It is quite possible that in this step, you will discover that there are additional personas involved in purchasing decisions that usually do not have direct contact with sellers, such as finance, legal or security professionals upon whose acceptance purchase decision depends.
Making a simple flowchart of the buying process is often sufficient to document the typical purchase process and identify stages in this process when you need to have content available to influence decisions.
For example, one project charting the buying process revealed that it is necessary to create specific content explaining specific data handling procedures for lawyers and data protection officers. While these persons were not usually involved in sales meetings, it was critical material necessary for their approval of the purchase.
It is important not to disregard technical buyers that, while not engaged in the purchase process, may be important behind-the-scenes decision-makers upon whose opinion purchase decision depends.
Step 7. Planning the Customer Journey
Customer journey is a marketing technique that implies that before the purchase decision is made, buyers proceed through different mental stages. In these stages, they have different questions they need answers to, and therefore sellers can plan respective marketing activities and content to support buyers in their decision-making.
My experience tells me that this and a few next steps should be prepared between the planning meetings by internal marketing or consultants and then reviewed at the planning meeting.
In this step, it is necessary to consider what kind of questions which buyer’s persona would have at different stages of the buyer’s journey and what would be the best way to answer these questions.
Step 8. Content strategy
Content strategy is closely related to step 6. (Customer Journey) and again – it is best done outside of meetings and results reviewed at the meeting.
The goal of this step is to plan what kind of content, such as videos, blogs, ebooks, webinars, demos etc. would be appropriate at different stages of the customer journey.
Step 9. Engagement strategy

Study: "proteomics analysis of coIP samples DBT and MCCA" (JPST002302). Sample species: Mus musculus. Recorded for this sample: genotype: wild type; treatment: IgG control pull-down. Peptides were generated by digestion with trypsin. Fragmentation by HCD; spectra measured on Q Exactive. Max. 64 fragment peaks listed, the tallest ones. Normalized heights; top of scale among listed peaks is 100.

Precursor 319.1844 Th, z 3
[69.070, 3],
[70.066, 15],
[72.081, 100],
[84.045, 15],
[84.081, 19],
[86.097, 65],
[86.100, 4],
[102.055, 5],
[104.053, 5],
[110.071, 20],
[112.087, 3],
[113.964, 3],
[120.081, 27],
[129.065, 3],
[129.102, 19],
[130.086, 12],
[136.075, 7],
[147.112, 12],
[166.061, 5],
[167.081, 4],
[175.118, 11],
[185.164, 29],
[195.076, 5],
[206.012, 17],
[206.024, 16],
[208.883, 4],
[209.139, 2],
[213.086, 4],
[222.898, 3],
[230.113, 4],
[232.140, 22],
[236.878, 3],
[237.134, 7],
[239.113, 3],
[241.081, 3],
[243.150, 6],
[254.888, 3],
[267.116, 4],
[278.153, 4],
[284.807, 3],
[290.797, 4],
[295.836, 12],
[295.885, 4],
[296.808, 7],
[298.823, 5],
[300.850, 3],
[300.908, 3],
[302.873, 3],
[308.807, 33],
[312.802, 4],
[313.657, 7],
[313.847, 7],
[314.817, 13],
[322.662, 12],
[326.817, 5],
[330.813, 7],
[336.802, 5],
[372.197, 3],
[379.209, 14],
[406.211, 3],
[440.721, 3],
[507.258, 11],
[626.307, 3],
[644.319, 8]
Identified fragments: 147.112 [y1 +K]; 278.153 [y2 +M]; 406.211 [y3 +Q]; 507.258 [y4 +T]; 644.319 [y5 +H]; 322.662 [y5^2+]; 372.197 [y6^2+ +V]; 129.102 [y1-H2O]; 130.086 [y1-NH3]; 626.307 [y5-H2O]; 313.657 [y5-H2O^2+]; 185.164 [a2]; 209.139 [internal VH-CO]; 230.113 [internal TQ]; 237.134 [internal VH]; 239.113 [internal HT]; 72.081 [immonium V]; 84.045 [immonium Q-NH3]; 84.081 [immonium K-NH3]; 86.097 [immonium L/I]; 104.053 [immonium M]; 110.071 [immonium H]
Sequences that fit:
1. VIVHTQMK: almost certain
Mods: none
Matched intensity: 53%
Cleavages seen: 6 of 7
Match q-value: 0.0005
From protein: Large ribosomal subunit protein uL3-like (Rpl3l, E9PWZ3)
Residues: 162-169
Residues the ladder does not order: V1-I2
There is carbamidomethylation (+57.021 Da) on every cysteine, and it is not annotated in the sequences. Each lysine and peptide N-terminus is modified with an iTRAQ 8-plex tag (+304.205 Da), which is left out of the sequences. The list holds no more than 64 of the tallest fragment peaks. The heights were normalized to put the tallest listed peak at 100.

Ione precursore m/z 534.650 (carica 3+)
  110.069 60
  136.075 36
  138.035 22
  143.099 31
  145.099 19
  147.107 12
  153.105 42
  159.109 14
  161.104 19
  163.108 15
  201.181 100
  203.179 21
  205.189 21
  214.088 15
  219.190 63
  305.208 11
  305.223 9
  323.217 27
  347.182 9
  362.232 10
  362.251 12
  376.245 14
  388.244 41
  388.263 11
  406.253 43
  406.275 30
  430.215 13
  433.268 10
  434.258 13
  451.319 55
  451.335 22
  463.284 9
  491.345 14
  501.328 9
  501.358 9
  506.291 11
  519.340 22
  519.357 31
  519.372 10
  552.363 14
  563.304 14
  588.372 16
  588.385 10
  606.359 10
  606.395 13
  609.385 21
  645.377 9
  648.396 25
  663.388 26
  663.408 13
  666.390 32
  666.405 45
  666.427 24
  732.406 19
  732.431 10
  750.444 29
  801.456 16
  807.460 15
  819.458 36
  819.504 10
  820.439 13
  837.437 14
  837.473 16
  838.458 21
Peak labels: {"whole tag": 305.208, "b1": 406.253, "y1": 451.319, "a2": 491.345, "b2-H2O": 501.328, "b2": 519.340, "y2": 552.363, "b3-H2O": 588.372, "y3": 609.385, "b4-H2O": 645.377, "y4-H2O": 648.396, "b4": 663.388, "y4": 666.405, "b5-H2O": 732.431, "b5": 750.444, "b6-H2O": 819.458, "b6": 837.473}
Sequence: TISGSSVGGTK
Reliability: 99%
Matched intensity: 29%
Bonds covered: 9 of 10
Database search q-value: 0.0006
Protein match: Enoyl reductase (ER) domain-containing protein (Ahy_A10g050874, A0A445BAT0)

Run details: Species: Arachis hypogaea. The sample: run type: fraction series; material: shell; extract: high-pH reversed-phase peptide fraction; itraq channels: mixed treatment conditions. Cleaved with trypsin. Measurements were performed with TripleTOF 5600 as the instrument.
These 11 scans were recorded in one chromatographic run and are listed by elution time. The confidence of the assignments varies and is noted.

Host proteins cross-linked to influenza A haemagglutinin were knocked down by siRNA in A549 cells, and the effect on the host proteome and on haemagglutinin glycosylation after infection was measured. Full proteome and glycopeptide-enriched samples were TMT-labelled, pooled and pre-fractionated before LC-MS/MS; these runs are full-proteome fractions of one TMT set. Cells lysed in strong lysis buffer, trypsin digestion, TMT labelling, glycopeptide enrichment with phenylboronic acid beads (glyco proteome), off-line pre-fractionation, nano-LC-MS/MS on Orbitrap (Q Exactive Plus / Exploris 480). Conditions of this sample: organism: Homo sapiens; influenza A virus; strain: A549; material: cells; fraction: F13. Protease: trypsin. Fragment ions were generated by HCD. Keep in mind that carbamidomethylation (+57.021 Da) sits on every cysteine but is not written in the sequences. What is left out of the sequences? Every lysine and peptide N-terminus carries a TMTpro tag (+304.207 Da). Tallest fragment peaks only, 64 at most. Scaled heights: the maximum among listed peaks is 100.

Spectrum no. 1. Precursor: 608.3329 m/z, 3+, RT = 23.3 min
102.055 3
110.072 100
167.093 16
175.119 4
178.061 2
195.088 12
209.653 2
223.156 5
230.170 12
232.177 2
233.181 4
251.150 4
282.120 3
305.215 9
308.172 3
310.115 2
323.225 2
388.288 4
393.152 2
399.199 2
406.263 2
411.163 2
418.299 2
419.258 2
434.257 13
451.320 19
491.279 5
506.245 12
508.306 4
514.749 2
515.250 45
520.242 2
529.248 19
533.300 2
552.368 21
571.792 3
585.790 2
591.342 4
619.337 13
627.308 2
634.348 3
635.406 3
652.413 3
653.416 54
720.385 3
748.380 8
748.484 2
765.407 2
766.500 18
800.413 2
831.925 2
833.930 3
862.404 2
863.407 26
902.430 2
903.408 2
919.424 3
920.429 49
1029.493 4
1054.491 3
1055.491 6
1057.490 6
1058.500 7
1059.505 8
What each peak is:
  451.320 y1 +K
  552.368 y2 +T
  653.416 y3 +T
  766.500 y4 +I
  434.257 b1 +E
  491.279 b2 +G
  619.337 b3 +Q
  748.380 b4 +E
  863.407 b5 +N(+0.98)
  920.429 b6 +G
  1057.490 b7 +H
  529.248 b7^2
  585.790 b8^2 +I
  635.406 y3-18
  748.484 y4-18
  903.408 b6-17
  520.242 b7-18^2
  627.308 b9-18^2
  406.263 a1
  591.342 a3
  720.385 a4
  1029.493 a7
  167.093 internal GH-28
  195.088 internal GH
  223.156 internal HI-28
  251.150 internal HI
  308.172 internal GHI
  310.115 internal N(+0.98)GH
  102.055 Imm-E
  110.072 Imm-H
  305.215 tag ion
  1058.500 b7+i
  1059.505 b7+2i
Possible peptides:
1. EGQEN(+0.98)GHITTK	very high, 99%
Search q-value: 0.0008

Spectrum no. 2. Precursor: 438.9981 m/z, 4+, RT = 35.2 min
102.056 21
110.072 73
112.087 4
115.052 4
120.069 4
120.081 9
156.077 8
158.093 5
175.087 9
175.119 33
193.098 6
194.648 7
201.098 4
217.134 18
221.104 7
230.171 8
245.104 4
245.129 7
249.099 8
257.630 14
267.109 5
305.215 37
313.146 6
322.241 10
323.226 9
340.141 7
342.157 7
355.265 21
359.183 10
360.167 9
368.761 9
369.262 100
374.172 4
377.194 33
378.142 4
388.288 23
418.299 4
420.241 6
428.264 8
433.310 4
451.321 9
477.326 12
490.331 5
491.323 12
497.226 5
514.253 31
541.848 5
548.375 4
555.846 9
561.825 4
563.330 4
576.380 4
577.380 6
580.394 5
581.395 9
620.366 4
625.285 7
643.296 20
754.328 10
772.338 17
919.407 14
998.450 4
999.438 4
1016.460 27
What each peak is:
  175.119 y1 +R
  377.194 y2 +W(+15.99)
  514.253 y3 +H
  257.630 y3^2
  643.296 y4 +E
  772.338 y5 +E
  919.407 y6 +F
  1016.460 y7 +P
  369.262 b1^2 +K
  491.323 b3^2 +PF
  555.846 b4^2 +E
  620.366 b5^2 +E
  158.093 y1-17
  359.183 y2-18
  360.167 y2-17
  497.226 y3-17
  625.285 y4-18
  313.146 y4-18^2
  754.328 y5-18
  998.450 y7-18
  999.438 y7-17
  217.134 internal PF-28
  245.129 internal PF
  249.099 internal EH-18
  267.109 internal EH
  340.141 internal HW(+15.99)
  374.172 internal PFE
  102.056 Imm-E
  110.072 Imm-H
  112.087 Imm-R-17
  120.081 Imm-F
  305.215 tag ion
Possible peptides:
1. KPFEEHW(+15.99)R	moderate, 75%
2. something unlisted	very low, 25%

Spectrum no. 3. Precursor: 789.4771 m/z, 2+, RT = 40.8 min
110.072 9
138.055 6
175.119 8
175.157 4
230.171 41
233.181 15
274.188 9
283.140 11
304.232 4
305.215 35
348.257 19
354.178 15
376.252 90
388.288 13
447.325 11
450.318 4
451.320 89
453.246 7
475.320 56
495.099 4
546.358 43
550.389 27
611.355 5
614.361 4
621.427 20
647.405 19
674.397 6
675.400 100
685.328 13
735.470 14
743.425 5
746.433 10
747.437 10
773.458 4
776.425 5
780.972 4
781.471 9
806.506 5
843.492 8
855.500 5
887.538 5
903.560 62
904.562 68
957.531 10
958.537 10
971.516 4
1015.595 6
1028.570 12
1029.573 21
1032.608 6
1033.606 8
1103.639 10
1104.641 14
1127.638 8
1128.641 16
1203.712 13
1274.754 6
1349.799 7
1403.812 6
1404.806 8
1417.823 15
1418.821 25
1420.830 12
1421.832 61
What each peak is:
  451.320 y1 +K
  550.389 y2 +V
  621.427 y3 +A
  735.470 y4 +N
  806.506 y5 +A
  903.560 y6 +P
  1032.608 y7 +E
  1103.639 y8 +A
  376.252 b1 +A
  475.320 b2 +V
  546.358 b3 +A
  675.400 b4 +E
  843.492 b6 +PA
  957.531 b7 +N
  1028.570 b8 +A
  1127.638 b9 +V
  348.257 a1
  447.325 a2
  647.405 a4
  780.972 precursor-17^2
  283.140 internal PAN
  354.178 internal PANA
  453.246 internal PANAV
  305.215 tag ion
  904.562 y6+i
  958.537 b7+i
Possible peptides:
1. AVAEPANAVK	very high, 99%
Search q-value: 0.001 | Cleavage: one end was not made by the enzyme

In this step, sales funnels are planned, and the most optimal marketing channels are decided based on decisions in step 6 (Customer Journey) and step 7 (engagement strategy).
Typically, tech companies use paid channels such as Google Ads, LinkedIn or Facebook.
Less used, but in some conditions very effective, can be direct cold outreach over e-mail or phone. This works in cases when 1) it is possible to define and identify specific decision makers and 2) your solution hits an acute business pain.
Companies also must consider offline channels such as trade shows and industry events. Sometimes, PR or influencer marketing can be the most appropriate channel.
Customer interviews and competition analysis provide insights to make select the most appropriate channels.
The practical result of this and the previous two steps is a flowchart detailing channel and content use over the customer journey.
Step 10. Planning marketing and sales pipeline
The final step in GTM strategy planning is perhaps the most revealing in terms of answering the question of what exactly it will take to reach the business objectives.
In this step, we are combining all previous experience, information, assumptions, and decisions to plan how the combined marketing and sales pipeline will look like and how much we think it will cost to acquire a new customer.
While we certainly know that any projections are approximate, these calculations give a fair estimate of how the pipeline is going to look like.
This projection is immensely useful in planning business growth. Once you add on top of this calculation time perspective (basically the average time necessary to close the deal) and resources required in sale processes, such as the time of SDR (sales development representative) or presales engineer, it is possible to calculate detailed costs of sales and marketing in each stage of the pipeline, plan necessary personnel resources and plan respective cash flow from the newly generated business.
It must be noted, however, that while pipeline projection provides directional guidance and is useful to set KPIs, it is not a precise forecast.
GTM planning: outcome and deliverables
The outcome of GTM strategy planning is clarity and a shared understanding of demand generation activities that are required to meet the company’s business goals. This helps to plan marketing and sales activities supporting each other, reduce business risks and sometimes – prevent company from wasting money in efforts to reach business goals which are not attainable.
Although such situations are generally rare, we have had customers that walked away from the strategy planning process with clear and data-based conclusions that their business objectives are not attainable from a financial perspective.
The deliverables of the strategy planning process usually are slide decks with competition analysis, buyers’ interview summaries and outcomes of the 10-step planning process.
These documents must not be shelved and forgotten.
Instead, they must be used to develop messaging frameworks, internal KPIs, briefs for content creators and paid media professionals and so on.
Companies should regularly review their GTM strategy, and I recommend doing it at least twice per year.